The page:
The House on Via Gemito
(Europa Editions, 2023)
As I settle into this review, Naples is going crazy. Italy’s top tier for soccer has reached its latest deciding games, and the Azzurri look to win the championship. In response, Neapolitan life recalls that hoary old writer’s chestnut, “teeming streets.” In the Centro Storico, team regalia has replaced even the dangling laundry. The madness has a distinctly local flavor as well, the cheers often in dialect. Altogether, the uproar makes about as fitting a complement to this text as can be imagined.
In his homeland, Domenico Starnone⎯born and raised in Naples⎯may have enjoyed his greatest success with The House on Via Gemito. He’s formidably productive, also a journalist and screenwriter, but this 2001 novel took home the Strega, Italy’s highest honor. Now it’s at last out in English, and if you ask me, the book deserves more of the same. It presents a vivid rainbow of sediments: a boy’s initiations, with every antenna trembling, tuning in secrets of both family and neighborhood; and an evisceration of the creative life, exposing both how the world crushes its artists and how artists sabotage their own efforts; and all this erupts like Naples in full cry. It’s all extremes. The novel opens with the narrator’s father and mother at each other’s throats, then closes with some ticklish love-play between the same couple. Such wild swings might seem too much, over a narrative of nearly five hundred pages, but this author knows the local cornucopia so well, he never fails to fish out just the right detail to insure that his latest somersault sticks the landing.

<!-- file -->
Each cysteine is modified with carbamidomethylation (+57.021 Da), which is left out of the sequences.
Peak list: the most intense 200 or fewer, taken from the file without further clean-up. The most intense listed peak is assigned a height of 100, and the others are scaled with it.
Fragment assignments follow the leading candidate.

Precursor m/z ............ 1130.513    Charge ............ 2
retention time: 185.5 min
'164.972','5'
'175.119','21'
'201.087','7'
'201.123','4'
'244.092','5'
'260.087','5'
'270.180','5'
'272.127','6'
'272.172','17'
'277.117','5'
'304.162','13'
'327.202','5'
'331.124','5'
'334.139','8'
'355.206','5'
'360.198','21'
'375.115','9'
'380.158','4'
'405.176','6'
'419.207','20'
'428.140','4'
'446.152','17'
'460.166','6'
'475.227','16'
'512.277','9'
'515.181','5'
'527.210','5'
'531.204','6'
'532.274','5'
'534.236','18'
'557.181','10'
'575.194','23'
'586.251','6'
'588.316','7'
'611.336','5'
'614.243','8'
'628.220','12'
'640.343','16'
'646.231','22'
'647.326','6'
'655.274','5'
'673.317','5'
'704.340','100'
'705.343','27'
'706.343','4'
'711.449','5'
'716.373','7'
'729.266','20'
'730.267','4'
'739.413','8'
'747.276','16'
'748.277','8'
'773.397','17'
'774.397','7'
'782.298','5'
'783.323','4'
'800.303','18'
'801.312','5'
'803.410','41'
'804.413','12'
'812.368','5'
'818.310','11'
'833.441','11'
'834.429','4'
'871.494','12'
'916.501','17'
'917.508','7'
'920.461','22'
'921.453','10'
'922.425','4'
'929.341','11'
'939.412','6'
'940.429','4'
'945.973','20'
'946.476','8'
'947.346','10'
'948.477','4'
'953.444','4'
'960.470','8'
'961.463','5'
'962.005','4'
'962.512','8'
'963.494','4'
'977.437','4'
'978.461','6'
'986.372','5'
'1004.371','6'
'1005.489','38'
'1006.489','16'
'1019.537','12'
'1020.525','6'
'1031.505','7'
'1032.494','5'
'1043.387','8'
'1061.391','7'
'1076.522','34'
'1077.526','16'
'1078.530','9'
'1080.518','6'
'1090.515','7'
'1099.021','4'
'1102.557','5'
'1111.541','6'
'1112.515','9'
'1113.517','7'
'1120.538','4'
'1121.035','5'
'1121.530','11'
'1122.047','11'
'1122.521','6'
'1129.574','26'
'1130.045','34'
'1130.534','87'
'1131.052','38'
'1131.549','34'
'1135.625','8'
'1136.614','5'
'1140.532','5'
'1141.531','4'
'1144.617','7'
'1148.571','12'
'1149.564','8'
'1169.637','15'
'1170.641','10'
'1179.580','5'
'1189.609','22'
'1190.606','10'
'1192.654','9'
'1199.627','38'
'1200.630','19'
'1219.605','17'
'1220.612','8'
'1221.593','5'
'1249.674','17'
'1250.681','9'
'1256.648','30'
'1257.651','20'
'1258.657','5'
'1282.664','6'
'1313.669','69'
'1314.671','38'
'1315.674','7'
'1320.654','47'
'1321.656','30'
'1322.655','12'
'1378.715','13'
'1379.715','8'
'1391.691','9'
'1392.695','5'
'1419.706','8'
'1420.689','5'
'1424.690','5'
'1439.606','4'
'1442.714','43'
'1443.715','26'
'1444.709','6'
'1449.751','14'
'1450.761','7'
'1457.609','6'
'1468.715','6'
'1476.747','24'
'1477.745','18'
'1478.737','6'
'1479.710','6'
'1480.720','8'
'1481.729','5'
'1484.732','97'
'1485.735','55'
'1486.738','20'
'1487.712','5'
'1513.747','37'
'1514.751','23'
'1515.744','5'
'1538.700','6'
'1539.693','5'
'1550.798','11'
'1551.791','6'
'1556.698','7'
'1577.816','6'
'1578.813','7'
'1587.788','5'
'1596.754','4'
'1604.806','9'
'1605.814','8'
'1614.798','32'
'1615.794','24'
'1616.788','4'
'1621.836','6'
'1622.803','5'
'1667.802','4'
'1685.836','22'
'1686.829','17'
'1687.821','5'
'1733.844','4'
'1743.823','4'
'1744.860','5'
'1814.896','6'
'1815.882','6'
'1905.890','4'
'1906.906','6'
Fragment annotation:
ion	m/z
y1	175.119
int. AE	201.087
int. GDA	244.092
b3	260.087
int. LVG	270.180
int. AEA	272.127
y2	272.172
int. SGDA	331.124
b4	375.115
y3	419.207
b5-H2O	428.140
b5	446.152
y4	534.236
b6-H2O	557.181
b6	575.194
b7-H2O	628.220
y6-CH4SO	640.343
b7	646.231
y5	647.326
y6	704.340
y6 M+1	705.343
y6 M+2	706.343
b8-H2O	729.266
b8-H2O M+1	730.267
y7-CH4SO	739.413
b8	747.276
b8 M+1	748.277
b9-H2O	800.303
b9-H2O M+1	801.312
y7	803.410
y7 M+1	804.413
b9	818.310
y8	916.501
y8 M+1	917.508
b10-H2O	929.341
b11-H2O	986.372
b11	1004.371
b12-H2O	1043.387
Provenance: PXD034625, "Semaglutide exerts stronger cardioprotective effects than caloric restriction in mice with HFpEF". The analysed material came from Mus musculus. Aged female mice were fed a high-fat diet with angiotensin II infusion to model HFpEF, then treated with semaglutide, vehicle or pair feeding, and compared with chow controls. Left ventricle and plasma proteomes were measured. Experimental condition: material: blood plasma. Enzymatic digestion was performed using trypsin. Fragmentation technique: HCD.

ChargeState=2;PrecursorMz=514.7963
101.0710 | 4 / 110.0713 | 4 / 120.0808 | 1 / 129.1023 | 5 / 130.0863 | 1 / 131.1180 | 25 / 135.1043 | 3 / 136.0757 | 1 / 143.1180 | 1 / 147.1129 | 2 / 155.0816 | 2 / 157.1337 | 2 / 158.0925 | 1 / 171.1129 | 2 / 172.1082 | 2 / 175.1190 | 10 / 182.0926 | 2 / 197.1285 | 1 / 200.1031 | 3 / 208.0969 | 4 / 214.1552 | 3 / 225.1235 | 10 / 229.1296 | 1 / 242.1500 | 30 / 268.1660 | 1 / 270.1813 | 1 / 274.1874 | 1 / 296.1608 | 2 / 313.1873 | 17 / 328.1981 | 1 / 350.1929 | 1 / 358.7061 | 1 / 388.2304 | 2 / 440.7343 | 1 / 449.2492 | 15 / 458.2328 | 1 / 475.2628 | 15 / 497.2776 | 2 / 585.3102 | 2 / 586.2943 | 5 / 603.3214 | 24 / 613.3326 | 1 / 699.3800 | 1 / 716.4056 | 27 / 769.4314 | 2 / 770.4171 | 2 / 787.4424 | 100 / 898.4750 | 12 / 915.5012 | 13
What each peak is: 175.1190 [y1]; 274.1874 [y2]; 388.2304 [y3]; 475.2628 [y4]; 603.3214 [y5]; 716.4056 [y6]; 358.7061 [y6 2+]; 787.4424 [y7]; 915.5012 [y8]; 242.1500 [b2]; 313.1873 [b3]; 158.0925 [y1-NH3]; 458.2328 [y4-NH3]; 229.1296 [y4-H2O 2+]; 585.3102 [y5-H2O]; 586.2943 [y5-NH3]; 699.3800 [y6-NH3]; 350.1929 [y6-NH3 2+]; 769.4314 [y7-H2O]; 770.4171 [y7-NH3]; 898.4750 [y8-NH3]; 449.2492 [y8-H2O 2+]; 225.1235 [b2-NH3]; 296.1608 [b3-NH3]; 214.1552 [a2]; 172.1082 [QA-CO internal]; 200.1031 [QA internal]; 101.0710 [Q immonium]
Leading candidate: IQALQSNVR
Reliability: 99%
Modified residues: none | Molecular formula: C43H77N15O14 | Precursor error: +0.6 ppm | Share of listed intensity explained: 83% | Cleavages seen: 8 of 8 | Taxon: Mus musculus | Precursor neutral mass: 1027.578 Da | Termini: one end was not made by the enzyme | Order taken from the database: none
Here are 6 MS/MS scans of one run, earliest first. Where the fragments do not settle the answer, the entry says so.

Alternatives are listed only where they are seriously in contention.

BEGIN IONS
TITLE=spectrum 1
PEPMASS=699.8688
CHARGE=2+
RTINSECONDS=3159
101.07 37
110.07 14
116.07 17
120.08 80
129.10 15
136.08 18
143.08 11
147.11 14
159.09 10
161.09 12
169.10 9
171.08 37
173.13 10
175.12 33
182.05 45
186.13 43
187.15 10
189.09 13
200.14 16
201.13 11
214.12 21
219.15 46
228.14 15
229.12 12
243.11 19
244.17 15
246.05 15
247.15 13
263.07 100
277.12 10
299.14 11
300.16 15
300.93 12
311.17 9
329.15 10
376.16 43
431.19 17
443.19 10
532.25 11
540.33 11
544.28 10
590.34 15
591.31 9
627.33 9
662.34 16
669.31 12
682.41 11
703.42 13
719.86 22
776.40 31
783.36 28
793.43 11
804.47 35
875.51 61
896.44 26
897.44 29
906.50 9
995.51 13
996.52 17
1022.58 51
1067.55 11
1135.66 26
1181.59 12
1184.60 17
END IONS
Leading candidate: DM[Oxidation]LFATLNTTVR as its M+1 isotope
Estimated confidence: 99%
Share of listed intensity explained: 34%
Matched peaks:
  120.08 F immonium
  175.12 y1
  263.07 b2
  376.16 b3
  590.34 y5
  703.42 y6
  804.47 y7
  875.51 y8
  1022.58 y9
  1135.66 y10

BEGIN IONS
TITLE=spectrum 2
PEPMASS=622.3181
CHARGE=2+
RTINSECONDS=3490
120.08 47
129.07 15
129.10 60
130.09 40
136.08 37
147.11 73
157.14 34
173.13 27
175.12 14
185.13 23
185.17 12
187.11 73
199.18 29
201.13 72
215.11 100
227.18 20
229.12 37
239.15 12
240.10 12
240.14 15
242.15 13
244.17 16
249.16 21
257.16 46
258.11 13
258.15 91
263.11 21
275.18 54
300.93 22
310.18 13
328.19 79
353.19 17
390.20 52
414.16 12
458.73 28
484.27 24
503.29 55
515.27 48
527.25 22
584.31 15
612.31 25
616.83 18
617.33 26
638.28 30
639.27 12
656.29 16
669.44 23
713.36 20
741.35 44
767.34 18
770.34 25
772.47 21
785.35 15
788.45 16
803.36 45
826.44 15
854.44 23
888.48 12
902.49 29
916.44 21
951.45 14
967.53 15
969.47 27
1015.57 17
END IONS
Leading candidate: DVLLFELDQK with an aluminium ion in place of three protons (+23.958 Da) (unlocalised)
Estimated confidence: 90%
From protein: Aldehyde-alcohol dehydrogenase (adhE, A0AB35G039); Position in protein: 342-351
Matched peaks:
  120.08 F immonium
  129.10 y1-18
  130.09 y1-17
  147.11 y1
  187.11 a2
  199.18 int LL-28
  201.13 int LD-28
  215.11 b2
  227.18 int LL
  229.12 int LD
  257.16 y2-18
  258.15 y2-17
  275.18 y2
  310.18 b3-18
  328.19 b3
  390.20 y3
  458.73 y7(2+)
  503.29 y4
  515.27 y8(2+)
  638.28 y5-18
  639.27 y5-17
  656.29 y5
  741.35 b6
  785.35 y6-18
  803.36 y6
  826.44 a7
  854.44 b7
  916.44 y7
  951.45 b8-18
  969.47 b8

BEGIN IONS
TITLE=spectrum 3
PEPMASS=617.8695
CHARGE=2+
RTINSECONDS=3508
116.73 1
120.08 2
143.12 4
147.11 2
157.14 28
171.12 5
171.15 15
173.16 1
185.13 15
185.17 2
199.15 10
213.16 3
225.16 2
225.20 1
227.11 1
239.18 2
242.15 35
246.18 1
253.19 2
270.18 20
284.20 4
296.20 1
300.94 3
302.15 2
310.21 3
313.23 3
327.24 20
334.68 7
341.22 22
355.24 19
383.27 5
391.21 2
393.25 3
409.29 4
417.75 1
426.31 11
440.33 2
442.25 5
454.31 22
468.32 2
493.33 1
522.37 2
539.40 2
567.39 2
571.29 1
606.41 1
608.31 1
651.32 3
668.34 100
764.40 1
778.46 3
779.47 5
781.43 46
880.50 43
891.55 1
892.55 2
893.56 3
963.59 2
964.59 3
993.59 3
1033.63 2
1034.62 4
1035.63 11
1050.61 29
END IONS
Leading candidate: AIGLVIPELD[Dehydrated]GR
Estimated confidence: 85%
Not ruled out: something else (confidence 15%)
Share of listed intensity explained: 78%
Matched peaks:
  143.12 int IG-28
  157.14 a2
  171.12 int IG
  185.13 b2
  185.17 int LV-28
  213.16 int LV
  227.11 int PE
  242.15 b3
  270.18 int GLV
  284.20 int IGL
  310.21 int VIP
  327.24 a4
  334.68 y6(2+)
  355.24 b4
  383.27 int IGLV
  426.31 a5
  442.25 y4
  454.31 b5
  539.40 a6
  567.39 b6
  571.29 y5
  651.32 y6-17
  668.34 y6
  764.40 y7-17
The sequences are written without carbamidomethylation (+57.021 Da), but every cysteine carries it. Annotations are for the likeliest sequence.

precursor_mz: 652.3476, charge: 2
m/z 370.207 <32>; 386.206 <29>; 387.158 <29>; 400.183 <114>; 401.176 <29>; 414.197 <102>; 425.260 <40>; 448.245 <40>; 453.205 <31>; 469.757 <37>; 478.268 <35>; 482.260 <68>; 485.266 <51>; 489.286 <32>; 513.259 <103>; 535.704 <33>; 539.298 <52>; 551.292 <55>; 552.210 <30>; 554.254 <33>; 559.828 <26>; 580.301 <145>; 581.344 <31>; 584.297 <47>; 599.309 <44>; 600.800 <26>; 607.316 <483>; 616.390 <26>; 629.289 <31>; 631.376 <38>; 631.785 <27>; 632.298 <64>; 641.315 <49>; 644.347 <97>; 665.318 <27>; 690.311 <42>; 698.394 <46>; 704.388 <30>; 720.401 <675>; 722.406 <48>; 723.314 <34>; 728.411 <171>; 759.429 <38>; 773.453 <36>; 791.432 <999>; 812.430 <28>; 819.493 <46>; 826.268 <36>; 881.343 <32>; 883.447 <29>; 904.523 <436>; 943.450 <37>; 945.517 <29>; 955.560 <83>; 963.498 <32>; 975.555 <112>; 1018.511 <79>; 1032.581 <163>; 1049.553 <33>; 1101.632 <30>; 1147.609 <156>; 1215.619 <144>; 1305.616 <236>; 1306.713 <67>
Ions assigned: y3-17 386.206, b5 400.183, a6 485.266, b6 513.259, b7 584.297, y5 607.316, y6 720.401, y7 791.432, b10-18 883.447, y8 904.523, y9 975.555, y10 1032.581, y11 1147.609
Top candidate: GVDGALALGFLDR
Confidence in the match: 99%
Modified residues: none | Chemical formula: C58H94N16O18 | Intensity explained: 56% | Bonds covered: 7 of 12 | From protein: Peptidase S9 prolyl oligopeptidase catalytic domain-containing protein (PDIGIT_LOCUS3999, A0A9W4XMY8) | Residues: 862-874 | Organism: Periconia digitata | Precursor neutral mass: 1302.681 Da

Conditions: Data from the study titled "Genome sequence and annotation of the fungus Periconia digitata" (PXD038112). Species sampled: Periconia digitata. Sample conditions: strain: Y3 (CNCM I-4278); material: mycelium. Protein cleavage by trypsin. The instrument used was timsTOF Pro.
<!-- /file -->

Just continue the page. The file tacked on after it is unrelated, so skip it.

The Tyrrhenian seaport has a far greater role to play here than in any of the previous Starnone in English. There have been four so far, fictions which appeared in Italy years after the Strega winner, and only one spends much time in Naples. Trick (2018) brings an old man back to town, and like the father who dominates Via Gemito, the man’s a visual artist, but their narratives come across very differently. Trick concludes with a creepy children’s story, including blurry illustrations, that calls into question the novel’s previous reality. Similar psychological unease permeates Ties (2017) and Trust (2019), and all three of these books were translated by Jhumpa Lahiri, who also contributed translator’s notes for each. With Lahiri as his champion, Starnone won an English readership, yet for this earlier novel⎯much like a first novel, a return to childhood⎯he’s working with someone else: Oonagh Stransky.
Stransky’s long experience includes a book from the man behind Gomorrah, Roberto Saviano, no less than Napoli D.O.C. The local color of Starnone’s novel doesn’t faze her, in other words, especially not the many outbursts of the city patois. She understands how idiosyncrasies of dialect can express a central quandary of the fiction:
[This wasn’t] an actual argument between my parents but more of an appiccio, a word in dialect that … can mean both we had an argument and we forcefully made out, as if hatred is not all that different from love: in both cases you want to get close…
In Via Gemito, closeness is always explosive, whether inside or outside the home. The same contrapuntal tension rules the whole experience of First Communion, for the narrator Mimi⎯ short for Domenico. By that age, the eldest son has seen such ugliness, he’s decided “God definitely does not exist,” and yet as the ritual approaches, “it didn’t even occur to me to rebel”; at the church, he’s both moved by “my mother deep in prayer… her eyes moist,” and repulsed by the icons: